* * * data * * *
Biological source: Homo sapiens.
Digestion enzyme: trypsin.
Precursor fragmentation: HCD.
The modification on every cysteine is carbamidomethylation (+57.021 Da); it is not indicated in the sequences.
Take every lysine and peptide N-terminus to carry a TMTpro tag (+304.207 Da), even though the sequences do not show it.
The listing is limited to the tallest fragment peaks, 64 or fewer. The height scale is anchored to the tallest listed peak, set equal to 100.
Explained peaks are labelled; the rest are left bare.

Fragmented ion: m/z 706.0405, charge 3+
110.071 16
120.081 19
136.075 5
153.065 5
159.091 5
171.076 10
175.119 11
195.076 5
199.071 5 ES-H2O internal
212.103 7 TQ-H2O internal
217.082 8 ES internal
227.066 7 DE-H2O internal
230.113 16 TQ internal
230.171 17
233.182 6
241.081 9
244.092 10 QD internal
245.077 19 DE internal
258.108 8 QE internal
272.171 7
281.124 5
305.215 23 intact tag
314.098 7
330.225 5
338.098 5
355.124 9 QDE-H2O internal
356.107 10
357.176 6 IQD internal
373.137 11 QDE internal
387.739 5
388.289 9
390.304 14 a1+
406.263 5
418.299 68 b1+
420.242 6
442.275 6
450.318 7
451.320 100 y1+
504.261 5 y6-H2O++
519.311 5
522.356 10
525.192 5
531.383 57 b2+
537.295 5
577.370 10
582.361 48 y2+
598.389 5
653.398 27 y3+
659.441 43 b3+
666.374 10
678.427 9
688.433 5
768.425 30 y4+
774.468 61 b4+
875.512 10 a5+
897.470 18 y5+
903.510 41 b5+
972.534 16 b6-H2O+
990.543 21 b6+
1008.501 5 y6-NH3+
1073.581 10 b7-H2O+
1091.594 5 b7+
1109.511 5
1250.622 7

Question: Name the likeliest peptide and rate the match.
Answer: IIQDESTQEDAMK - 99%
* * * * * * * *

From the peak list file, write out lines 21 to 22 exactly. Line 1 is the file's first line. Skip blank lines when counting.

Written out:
230.113 16 TQ internal
230.171 17